I wasn’t sexually harrassed in middle school, but many of my peers and friends were. As a bit of an outsider, I hated watching it go on, especially with people I didn’t know very well (so, at the time, I didn’t feel comfortable talking with them.) it’s just awful.

  • Diana @ at 5:21 pm, May 3rd, 2011

    It was sort of the opposite with me. I was sexually harassed in junior high, and, angry and disgusted, I went to the teachers, and later, the principal. And what punishment did these boys face? None. Because I was bullied in a non-sexual manner on a regular basis (which on several occasions got ME into trouble, but hardly ever those who bullied me) and because these boys had reputations for being disruptive and “funny,” these incidents were a joke, normal, something I should just get over. I didn’t want to talk to my parents about it, because, in a display of early-teenage stupidity, I was convinced that they wouldn’t care either. So I lived with it. And got into trouble at school whenever I lashed out.
    Unfortunately, even when a victim of harassment isn’t afraid to stand up for her- (or him-) self, those in power won’t always listen. It’s sick.

  • Hope @ at 12:45 pm, July 13th, 2011

    Kudos to your mom! :) And you for writing this article.
    Speaking of women’s harassment being considered somewhat social norm…I read in a study of Psychology Today that women have a stronger tolerance to harassment. In the study, men and women had their brains monitored while they went through different situations of harassment; some sexual. Basically, the result was the guy’s brain lit up “danger, danger!” at most of the harassment situations while the girls’ brains only went “danger, danger!” during the legitimate “i might get raped and/or killed” situations. The scientists attribute that not to a genetic thing, but due to tolerance. Supposedly, girls are so used to harassment that they downplay the less dangerous situations while guys freak out because for the most part; they don’t get that kind of degrading harassment a lot of girls get. I’m not sure how accurate that study was, but I think it does have some merit.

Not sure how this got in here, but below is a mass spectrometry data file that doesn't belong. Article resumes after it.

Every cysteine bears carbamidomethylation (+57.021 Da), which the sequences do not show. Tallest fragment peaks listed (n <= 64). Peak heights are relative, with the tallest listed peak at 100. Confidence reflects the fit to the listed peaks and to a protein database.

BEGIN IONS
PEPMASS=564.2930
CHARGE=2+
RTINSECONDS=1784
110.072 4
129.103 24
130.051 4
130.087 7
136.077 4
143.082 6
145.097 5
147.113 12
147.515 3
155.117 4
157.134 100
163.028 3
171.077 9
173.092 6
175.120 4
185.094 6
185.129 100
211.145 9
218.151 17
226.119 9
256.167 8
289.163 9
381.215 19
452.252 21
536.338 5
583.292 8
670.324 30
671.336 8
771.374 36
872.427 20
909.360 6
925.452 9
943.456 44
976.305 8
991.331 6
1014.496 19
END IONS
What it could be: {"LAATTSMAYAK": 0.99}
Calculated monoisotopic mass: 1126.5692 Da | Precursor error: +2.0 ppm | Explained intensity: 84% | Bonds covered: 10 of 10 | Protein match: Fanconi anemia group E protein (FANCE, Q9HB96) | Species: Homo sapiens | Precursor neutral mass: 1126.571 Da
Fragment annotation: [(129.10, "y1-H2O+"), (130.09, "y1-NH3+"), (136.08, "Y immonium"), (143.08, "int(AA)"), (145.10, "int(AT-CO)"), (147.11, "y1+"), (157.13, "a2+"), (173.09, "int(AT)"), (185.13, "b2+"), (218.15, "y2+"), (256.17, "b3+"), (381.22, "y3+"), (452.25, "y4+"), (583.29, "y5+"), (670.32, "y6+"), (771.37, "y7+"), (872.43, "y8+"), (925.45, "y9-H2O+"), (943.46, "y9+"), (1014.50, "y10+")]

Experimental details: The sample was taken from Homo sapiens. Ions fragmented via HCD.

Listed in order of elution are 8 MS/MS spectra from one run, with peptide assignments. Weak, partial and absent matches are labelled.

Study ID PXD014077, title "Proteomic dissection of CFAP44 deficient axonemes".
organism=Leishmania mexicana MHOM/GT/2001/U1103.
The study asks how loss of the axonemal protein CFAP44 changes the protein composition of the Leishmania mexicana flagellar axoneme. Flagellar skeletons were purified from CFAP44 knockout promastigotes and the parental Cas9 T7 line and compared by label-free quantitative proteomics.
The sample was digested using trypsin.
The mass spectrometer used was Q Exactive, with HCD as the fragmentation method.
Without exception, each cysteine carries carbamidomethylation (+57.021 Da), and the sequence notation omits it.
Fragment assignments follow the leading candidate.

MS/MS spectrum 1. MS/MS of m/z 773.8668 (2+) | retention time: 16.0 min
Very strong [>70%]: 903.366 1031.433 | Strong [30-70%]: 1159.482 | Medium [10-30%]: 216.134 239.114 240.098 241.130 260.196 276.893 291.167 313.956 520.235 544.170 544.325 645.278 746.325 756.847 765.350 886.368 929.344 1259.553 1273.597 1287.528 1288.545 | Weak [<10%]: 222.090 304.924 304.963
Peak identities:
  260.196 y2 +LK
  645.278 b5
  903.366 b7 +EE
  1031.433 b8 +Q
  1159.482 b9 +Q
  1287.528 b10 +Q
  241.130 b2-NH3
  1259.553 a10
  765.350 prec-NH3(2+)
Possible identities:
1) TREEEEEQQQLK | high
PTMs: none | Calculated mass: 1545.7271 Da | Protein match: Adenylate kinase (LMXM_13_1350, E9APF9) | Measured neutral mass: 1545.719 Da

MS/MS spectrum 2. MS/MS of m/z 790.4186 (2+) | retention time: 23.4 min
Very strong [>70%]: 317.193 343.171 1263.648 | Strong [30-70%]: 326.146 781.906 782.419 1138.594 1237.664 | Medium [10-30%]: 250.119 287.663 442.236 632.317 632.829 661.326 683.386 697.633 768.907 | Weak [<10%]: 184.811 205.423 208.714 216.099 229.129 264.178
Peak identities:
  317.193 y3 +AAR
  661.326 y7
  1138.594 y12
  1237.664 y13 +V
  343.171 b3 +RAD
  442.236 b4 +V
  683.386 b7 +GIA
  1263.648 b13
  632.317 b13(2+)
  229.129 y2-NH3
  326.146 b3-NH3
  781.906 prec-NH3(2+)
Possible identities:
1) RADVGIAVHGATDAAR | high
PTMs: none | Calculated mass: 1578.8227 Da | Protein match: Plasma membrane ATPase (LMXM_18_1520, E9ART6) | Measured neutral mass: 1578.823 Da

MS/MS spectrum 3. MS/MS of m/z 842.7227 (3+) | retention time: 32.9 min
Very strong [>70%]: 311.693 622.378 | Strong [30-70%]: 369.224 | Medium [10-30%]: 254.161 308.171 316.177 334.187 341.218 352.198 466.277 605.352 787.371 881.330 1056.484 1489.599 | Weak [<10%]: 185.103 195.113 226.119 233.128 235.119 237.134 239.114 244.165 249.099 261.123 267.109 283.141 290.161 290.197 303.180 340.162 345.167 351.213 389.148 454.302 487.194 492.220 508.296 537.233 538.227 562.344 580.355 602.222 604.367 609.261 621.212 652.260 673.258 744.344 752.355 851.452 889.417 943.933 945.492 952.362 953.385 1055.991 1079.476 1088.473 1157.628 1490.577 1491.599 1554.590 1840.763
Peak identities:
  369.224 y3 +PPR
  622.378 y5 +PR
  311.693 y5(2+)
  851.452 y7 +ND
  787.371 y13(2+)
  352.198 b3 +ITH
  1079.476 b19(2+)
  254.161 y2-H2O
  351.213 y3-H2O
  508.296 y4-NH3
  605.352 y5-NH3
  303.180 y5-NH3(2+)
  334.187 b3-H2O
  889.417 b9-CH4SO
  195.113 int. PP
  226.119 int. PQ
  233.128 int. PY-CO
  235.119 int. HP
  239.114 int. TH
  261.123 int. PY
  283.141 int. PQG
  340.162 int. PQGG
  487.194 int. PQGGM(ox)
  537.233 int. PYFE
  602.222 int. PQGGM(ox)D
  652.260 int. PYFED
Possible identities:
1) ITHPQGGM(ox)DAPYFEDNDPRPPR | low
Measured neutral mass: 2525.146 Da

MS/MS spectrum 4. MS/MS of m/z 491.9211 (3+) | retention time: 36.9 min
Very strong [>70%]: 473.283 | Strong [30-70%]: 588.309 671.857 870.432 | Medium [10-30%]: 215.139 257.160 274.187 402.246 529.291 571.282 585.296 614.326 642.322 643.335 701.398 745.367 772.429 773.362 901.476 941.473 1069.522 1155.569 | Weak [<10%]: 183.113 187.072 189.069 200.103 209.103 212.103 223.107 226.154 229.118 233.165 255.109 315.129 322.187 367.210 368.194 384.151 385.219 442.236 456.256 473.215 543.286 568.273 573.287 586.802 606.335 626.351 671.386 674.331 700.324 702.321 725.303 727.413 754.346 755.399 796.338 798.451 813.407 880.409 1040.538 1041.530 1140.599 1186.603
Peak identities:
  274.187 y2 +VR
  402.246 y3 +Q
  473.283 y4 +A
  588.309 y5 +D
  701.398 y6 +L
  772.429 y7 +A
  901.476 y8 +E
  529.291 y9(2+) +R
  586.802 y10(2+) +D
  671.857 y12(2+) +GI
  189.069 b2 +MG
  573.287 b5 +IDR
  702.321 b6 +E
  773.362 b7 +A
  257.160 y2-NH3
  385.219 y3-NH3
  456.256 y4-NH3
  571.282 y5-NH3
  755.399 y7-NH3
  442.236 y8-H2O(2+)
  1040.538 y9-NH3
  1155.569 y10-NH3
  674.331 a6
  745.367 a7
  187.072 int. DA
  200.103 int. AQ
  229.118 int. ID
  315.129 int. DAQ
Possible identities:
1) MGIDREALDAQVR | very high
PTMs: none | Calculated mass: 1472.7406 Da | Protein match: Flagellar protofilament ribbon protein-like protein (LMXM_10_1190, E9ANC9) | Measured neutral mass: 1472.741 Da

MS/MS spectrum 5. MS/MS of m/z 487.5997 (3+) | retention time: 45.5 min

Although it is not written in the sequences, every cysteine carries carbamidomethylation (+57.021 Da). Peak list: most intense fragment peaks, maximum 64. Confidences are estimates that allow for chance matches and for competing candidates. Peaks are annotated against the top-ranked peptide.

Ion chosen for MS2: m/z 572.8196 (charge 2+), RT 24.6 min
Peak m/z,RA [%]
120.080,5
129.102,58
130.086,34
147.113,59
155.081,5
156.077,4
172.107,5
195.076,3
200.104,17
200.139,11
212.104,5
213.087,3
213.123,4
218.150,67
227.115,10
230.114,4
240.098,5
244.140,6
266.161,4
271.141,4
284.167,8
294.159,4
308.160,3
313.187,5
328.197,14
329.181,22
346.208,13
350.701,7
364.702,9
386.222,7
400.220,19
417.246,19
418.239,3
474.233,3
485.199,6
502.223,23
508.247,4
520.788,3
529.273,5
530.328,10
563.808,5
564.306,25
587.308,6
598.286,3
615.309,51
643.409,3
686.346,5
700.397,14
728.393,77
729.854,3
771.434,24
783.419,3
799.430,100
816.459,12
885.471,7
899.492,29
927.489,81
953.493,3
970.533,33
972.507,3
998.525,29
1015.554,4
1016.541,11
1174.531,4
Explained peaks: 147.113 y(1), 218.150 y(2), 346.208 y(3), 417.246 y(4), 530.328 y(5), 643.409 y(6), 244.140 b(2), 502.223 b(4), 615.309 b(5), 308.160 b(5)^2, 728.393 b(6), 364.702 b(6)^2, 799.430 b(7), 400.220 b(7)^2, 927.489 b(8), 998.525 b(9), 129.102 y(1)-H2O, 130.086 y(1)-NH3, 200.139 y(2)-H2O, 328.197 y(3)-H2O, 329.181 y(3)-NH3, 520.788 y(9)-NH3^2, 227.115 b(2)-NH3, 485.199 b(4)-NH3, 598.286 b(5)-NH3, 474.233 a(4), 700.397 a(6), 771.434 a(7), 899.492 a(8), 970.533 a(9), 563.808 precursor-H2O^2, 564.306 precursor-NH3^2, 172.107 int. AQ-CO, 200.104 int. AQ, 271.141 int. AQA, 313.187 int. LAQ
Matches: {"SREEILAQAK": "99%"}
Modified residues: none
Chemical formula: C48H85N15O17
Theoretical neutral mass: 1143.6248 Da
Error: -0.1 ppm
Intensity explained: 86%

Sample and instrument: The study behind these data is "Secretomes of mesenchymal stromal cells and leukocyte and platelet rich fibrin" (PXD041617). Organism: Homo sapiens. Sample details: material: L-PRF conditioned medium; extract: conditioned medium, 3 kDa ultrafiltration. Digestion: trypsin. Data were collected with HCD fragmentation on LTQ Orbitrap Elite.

I’d just like to say that I think it’d be rude to walk up to a man, stare at his dick, and say I wanna tap that; ergo it would not be okay for him to stare at my tits and say the same thing.

    The whole stigma “women should police men sexually” is definitely a relevant issue. It runs far back—“cover your ankles!” “cover your hair!” “stop being a tease!” B.S.! Men aren’t wild beasts that don’t know when it’s inappropriate to get fresh with women–give them some credit; I assure you they’re gifted with self- control just like girls. It’s just easier to blame girls and was totally a good excuse for guys to enjoy several partners while women were shamed to no end should they have attempted the same thing.

  • Ariel @ at 10:36 pm, November 7th, 2011

    @Annie Marie
    You can count me as one of those that it started in grade school for.
    I got bullied in 4th grade a lot.
    A kid on the bus would hit me in the head until I ducked down and then would literally steal my homework. When I reported that kid. I got moved to a seat with another kid who was in maybe the 2nd grade who would stick his hands down my pants and grab my crotch and then say something crude.
    Seriously what the hell kind of homes are these kind of kids growing up in that makes them think that such behavior is okay?!